Saturday evening dinner – split into two dining rooms (120 in one, 60+ in the other) was a marvellous social occasion – lots of hilarity, very noisy, including a lively welcome from the organisers, and the precursor to some very late bed times!

Sunday.    The weather  gods relented, having tested the mettle of  all  Alvis chauffeurs who had made it to Warrington over the last couple of days. Pulling the  curtains revealed not a cloud in the sky and with the gentlest of breezes rippling the leaves. This was definitely more like it. After availing oneself of a traditional “full English Breakfast”, a somewhat daunting undertaking for those feeling slightly under the weather, bonnets were pointed in the direction of Tatton Park, where, on arrival, one was met by the usual seamless organisation. After locating the Secretary’s tent, (amongst the many) one’s Alvis was directed to a fairly easily discovered parking place. By half past ten the arena was populated with Alvis whose drivers were proving that the location of the rear nearside wheel was something of a mystery to them, that motorway traffic cones were apparently 4 inches (20cm) high, i.e. would pass under all Alvis without penalty points, and that driving against the clock on a bumpy meadow can be hard on the heads of saloon car drivers.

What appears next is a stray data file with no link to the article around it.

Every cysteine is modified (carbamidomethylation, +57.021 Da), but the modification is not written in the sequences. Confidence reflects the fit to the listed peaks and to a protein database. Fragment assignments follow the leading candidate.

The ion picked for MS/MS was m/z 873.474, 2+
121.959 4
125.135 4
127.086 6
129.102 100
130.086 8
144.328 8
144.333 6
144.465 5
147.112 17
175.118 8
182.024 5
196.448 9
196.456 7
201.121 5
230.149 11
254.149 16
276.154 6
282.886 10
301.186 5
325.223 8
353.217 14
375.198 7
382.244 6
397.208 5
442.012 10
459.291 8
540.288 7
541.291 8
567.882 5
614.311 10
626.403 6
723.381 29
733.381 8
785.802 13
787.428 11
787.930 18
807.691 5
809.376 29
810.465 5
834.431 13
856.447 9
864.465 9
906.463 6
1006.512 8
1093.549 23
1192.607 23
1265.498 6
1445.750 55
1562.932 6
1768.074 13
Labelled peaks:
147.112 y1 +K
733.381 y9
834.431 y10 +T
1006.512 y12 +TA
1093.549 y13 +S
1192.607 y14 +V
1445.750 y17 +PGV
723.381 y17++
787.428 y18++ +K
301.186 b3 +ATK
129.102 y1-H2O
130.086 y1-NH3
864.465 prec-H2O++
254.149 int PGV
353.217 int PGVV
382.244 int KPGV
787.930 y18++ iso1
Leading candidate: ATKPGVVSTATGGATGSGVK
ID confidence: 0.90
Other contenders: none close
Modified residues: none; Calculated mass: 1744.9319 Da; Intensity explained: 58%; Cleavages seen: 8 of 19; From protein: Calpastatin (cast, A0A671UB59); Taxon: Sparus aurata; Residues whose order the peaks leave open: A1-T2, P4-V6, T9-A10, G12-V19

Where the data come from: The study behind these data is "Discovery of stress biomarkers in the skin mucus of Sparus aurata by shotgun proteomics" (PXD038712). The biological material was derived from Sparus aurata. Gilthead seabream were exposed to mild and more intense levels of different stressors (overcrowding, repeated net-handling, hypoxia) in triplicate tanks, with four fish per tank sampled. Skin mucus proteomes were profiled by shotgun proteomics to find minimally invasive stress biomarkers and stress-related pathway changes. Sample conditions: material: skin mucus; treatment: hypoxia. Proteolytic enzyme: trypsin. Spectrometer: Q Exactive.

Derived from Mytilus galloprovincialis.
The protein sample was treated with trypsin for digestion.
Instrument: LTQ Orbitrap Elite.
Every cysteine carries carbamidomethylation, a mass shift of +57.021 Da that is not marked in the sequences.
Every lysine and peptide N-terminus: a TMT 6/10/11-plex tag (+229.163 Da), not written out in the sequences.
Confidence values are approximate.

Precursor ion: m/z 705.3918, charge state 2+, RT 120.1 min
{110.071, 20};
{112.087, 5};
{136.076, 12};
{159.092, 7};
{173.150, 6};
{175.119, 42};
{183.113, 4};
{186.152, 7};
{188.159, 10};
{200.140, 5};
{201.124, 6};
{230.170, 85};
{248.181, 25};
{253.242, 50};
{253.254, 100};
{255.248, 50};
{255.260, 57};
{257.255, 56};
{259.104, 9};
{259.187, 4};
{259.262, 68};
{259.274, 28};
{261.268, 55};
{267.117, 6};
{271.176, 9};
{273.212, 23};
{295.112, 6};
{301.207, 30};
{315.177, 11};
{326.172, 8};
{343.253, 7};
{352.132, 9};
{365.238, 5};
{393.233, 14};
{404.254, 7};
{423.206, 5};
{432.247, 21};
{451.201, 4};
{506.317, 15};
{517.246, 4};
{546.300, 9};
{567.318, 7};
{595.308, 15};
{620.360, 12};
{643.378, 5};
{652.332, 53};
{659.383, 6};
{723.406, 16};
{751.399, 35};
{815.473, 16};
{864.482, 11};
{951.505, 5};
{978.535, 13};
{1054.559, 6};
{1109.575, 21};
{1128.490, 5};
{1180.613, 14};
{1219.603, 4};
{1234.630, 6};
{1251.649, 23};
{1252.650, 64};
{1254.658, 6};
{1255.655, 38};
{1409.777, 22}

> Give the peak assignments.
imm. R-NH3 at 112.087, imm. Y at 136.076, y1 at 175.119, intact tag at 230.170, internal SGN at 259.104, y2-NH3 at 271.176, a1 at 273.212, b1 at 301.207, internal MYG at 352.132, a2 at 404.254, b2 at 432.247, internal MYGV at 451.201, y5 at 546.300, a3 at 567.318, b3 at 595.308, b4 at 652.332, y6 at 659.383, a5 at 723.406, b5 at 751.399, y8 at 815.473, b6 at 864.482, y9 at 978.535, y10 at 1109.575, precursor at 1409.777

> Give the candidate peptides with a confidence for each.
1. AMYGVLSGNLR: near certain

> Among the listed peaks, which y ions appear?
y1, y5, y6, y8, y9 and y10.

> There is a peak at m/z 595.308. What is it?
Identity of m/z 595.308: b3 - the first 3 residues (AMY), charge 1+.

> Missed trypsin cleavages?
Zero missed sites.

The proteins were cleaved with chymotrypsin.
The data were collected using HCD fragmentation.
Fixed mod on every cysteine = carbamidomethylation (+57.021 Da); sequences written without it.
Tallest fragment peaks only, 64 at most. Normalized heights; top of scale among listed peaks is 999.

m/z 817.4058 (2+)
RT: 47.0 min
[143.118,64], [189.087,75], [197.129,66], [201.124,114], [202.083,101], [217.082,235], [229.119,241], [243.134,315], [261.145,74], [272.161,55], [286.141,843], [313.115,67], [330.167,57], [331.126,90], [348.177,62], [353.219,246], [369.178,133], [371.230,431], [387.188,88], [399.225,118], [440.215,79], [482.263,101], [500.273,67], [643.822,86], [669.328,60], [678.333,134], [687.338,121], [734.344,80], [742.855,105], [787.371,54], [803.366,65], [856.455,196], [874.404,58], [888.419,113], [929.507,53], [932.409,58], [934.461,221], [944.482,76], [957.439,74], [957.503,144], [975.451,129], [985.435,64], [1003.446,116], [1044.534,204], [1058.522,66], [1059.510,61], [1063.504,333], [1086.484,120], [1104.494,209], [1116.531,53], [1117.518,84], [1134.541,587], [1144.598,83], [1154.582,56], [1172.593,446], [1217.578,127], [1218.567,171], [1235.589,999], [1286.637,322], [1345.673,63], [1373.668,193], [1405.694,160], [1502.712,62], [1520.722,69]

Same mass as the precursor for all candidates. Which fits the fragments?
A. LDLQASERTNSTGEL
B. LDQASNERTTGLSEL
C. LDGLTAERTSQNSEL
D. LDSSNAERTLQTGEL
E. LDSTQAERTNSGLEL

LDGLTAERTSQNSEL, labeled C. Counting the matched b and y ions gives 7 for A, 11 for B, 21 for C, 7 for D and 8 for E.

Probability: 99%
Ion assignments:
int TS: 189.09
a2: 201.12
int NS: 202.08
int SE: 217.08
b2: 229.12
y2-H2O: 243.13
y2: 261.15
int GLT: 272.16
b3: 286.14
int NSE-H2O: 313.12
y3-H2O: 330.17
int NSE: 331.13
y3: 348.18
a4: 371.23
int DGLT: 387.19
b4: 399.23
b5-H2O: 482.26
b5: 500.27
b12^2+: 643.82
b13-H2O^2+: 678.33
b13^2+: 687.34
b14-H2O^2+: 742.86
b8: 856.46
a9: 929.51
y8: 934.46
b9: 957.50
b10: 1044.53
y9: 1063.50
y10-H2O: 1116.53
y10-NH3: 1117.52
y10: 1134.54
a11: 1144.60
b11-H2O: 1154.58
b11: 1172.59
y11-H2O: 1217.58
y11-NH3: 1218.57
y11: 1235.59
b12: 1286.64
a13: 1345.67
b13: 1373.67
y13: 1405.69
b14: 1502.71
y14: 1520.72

Meanwhile the Concours judges were aprowl, discreetly shielding their marking sheets (new format) from proud owners, and holding muttering conversations at similarly discreet distances before agreeing their “final” totals. Many beautiful cars, from all eras. Particularly attractive, in this scribe’s eyes, were a dark blue over grey TC 21/100 DHC, a 4.3 Mayfair razor edge saloon, the Raine TA14, a maroon TE 21 DHC, a red TB 21 and a pair of Speed 25’s, one from Norway, the other from Belgium. Of particular interest to everybody, however, was a delightfully original Speed 25 saloon, sometime black, from the West Country!

In addition to this array of automotive excellence there was a further display of world class beauties … the Grabers! Nine Swiss built cars were assembled for our enjoyment, from the earliest TC 108G to the most elegant and sensual bodies of the mid 60’s. None of them were cosseted museum pieces either – one had been driven from Holland and two from Switzerland. However, the Brit based Grabers are also well known for their high mileages per year, and have joined in with Graber gatherings in Switzerland.